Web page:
Get ready for more chaos, humor, and chutzpah as ‘Broad City’ preps a 5th season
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Get ready for more chaos, humor, and chutzpah as ‘Broad City’ preps a 5th season

But first, check out the latest run of Comedy Central's hit feminist-Jewish-millennial show that addresses all the burning Jewy issues. And hair

Abbi Jacobson (left) and Ilana Glazer, the co-creators of 'Broad City.' (courtesy)
Abbi Jacobson (left) and Ilana Glazer, the co-creators of 'Broad City.' (courtesy)

Season 4 of “Broad City” sticks to its classic style — raunchy, Jewy, and providing too much information — while upping the creativity to next-level. It’s full of the chaos, humor, and chutzpah that the show is known for, and it offers a look behind the scenes after each episode.

Catch up on the season, which wrapped on December 6 of this year, to see Jewish comedy alumni Sandra Bernhard and Fran Drescher drop in to shout raspily (no surprise) and smoke weed (more of a surprise), plus non-Jewish gender-bending, ball-busting comedy kweens RuPaul Charles, Wanda Sykes, and Jane Curtin.

In episodes and short comic videos from previous seasons, Ilana and Abbi have tackled topics close to the hearts of many Jews. Their 2015 short about fasting on Yom Kippur struck a chord, as did the Season 3 finale, “Jews on a Plane,” in which the two fail to reach the Promised Land.

Back in New York City, Abbi and Ilana continue to address Jewy issues: the debate over whether to straighten your hair, what it means to “look Jewish,” how to manage seasonal affective disorder, the cleaning out of bubbe’s Florida apartment after her passing, and disappointing your mother.

The show — created, written by, and starring Abbi Jacobson and Ilana Glazer, and produced by Amy Poehler — began as a web series on YouTube in 2009, and has addressed many issues faced by today’s twentysomethings.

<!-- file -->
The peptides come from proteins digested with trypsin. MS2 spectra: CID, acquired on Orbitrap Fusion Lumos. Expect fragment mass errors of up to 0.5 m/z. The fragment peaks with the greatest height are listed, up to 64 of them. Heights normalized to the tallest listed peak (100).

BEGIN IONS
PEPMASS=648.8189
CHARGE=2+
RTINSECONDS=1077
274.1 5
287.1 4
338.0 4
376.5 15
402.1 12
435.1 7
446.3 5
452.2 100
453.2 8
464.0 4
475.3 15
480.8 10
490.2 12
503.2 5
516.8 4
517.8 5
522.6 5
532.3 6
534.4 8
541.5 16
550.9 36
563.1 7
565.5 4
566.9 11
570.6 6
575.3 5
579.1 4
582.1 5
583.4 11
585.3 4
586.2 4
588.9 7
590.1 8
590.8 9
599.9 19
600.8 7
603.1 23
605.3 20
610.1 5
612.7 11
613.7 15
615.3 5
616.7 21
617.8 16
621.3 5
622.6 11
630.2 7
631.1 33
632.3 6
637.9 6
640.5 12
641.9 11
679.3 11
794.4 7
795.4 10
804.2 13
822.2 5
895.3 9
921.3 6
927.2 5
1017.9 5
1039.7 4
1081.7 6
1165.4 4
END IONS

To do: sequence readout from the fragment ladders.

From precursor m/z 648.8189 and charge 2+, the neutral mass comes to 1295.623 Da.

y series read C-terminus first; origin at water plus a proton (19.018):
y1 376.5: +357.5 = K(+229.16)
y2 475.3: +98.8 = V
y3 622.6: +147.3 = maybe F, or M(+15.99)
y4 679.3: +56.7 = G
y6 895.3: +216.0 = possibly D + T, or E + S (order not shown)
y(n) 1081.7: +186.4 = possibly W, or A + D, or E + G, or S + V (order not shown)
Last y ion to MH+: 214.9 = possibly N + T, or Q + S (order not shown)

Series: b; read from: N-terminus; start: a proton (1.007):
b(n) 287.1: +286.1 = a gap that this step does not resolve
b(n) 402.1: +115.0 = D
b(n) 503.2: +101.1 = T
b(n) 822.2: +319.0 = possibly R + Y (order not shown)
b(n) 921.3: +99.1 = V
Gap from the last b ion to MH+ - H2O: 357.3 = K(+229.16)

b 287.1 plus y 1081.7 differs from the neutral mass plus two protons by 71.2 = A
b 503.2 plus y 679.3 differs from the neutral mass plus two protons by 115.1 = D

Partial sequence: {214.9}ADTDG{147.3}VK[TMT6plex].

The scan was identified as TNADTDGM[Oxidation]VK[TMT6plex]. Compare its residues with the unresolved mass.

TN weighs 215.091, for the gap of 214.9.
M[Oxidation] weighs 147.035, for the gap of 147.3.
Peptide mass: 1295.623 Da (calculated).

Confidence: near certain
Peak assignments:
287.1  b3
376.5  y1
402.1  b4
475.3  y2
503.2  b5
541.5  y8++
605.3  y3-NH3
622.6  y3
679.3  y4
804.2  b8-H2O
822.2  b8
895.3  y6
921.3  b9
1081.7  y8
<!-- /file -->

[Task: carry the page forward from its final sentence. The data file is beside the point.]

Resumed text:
Both women are fearless in their femaleness (whatever that means) and in their Jewishness (whatever that means), and they don’t shy away from either potty humor or taking a political stance, often in the same breath. (Case in point — in Season 4, they bleep out the current American president’s name as though it were a cuss word.)

It’s irreverent, it’s progressive, and it’s really, really funny. Which could be another way of saying: it’s Jewy. There are few, if any, episodes that don’t touch on this particular nugget of identity. In the very first episode of the TV series, Ilana, trying to raise funds to attend a Lil Wayne concert, posts on Craigslist, “We’re Just 2 Jewesses Tryin’ to Make A Buck.” Suffice it to say that this leads to a cameo of Fred Armisen in a diaper.

Judging by the 14 percent jump in viewership as compared to Season 3’s premiere, “Broad City” fans were ready, after the almost year-and-a-half-long hiatus, for the Season 4 debut on September 13 of this year.

That episode reveals the friends’ long-ago meet-cute story, in the vein of 1998’s “Sliding Doors” (which starred a pre-Goop Gwyneth Paltrow).

Ilana is a student at NYU, living with a group of headband-wearing shiksas she refers to collectively as “Madison.” And, jarringly, she sports straight hair. In all other episodes, her glorious Jew-fro is both essential to her charm and its own character, her Jewess pride manifest.

But the Madisons can’t abide the curls — and they tell her so, with the usual racist phrasing. (Viewers can be offended by that, but they’ll probably have more sympathy for the Madisons’ objection to Ilana’s giant porn collage.)

Curly-haired Jewesses everywhere will relate to Ilana’s struggle: go natural and risk rejection by the silky-haired masses, or spend precious hours frying your hair in pursuit of gentile acceptance.

This small drama brings up the larger issue of what it means to “look Jewish.” And while Ilana is attempting to blend in, poor straight-haired Abbi has to convince her potential new friend that she is, in fact, one of the Chosen.

The show has been well received, and not just in the Jewish community; The Guardian and Time, among other mainstream media, have consistently given it rave reviews. Though comparisons abound — the kind of reductive comparisons that tend to haunt women across all spheres and are hardly worth mentioning — “Broad City” is its own class of meshuggah.

Comedy Central has already renewed the show for a fifth season but has yet to announce a premiere date. The unusually long gap between the third and fourth seasons has been attributed, at least in part, to the rewriting required after the surprising results of the American election.

There’s no way to predict what sort of mayhem might impact the process going forward, but the timing may simply come down to Abbi and Ilana’s busy schedules; both women have multiple projects in the works.

Whether it’s the fall of 2018 or the winter of 2019 (or beyond), the next round of “Broad City’s” groundbreaking, bra-burning comedy will be well worth the wait.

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